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Advanced Technologies and Cyber will need to be the Focus for Defense Industry in 2013

by Asif Anwar | 12月 13, 2012

In contrast to the positive swing observed at the end of the second quarter, revenue growth came to a standstill in the third quarter of 2012, with a snapshot of company results showing revenues largely flat quarter-to-quarter. For most companies, there was a common thread with revenue growth in one or two parts of a company’s business activity being counteracted by declines at other business units.

Despite the challenging quarter, early indicators suggest that the defense industry will show revenue growth in 2012 and profitability will also continue to be maintained. This is despite the uncertainties surrounding sequestration and the “fiscal cliff” in the US as well as budget uncertainties in European and other international markets.

Moving into 2013, maintaining profitability will be the challenge for the industry especially if revenue growth starts to stall. The US elections have not so far resulted in a definitive political solution from the leadership on sequestration or avoiding the “fiscal cliff”. There is however some positive rhetoric coming through and in our opinion it is highly unlikely that sequestration will actually be implemented in January 2013. The more likely scenario will see legislation coming into play that offsets sequestration possibly through to the end of 2013 (calendar-year) while the two political parties continue to engage in tit-for-tat negotiations through the end of the calendar year on the issues surrounding the “fiscal cliff” and sequestration. It does appear that the US defense budget is close to approval and the industry will end up operating within essentially a “continuing resolution” as far as sequestration is concerned.

For 2013, the defense industry will need to look towards developing and offering solutions based on next generation technologies and competencies in areas such as cyber.

RF technologies such as GaN, for example, offer a clear path towards upgrading radar, electronic warfare and communications systems capabilities. The use of these technologies in AESA radar for example underpinned a number of radar milestones in November including Raytheon meeting critical performance requirements to advance ongoing system integration on the Cobra Judy Replacement program.  Northrop Grumman completed its technology demonstration contract for the US Navy's Air and Missile Defense Radar (AMDR).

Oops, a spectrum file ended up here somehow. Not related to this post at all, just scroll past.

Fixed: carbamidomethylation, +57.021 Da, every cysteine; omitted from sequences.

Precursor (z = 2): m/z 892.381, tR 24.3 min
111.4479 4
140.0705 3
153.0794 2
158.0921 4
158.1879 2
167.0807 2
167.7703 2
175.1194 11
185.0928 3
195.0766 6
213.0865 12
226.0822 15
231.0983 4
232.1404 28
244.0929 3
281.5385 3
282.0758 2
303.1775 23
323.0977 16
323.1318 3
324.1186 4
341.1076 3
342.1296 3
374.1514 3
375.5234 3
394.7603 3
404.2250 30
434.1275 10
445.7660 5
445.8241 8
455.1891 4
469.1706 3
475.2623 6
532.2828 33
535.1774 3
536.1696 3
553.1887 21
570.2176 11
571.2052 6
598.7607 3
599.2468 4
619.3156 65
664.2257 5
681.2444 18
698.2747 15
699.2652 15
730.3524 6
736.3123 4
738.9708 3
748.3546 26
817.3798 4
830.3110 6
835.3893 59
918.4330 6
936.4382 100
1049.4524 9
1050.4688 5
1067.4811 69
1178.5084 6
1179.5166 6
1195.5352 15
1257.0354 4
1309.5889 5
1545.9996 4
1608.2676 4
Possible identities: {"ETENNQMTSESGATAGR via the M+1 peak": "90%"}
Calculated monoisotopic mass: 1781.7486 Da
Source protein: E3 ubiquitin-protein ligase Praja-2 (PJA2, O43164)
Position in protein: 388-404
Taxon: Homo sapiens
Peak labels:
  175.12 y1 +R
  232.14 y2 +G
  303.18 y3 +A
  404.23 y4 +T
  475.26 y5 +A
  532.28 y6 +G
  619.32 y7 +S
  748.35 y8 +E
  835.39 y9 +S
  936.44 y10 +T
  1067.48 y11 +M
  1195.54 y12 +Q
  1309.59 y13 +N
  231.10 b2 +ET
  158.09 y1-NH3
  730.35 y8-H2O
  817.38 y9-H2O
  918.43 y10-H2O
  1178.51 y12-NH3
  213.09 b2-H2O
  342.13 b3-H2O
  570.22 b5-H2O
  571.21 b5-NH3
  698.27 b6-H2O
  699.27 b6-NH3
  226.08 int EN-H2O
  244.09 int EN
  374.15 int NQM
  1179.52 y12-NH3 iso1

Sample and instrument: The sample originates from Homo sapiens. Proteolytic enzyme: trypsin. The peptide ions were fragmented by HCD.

There is also continued momentum behind Directed Energy Weapons using either laser or RF/microwave technologies continue to be explored. MBDA Germany completed a further major step towards a laser weapon system with a high-energy laser demonstrator that demonstrated a complete deployment sequence in countering rockets, artillery and mortar shells (C-RAM). Using 40 kW of laser power, the laser demonstrator successfully acted on airborne targets at a range of over 2 km. A similar effort from Lockheed Martin Space Systems is the Area Defense Anti-Munitions (ADAM) system which demonstrated a portable, ground-based military laser system in a series of tests against representative airborne targets.

The challenges of maintaining integrity in the network and protecting the users, platforms, systems and devices operating in a net-centric environment will provide a fresh avenue of opportunity for those companies that can offer a comprehensive suite of cyber solutions in 2013. This will provide a driver for companies to acquire capabilities to bolster their cybersecurity offerings.

There were several announcements from RF component suppliers related to GaN technology including RFMD introducing a series of high-power GaN broadband power transistors (BPTs) and highly linear GaN RF unmatched power transistors. Meanwhile, TriQuint's 0.25-micron GaN on SiC TQGaN25 process demonstrated a MTTF of greater than 10 m hours at 200C. As with GaAs, Northrop Grumman has also been at the forefront of developing GaN technologies through DARPA and other military research programs maintaining an emphasis on the defense sector. The company is now starting to showcase its GaN technology for commercial availability (see Northrop Grumman Breaks from Pack with GaN Products Targeting Higher Frequency Markets) with the introduction of a series of GaN MMIC products. Offering higher frequency capabilities through to Q-band, Northrop Grumman is breaking away from a pack of competitors that have largely focused on products at the lower end of the frequency spectrum.  

Clients of the ADS service can read the full report Defense Electronics Industry Review: November 2012 which details significant defense industry news, including product announcements, milestones, contract activity and defense industry financial performance.

For 2013, the defense industry will need to look towards developing and offering solutions based on next generation technologies and competencies in areas such as cyber. Radar, communications and EW systems capabilities will increasingly be underpinned by advanced component technologies and these technologies will also form the basis for weapon systems. The challenges of maintaining integrity in the network and protecting the users, platforms, systems and devices operating in a net-centric environment will continue to provide a fresh avenue of opportunity.

Don’t miss our regular column in Microwave Journal’s Military Microwaves.

See Defence iQ for more analysis on the defense industry, related news and events.

Finally it just remains to say Happy Holidays, Merry Christmas and Best Wishes to all for a Prosperous New Year.

Asif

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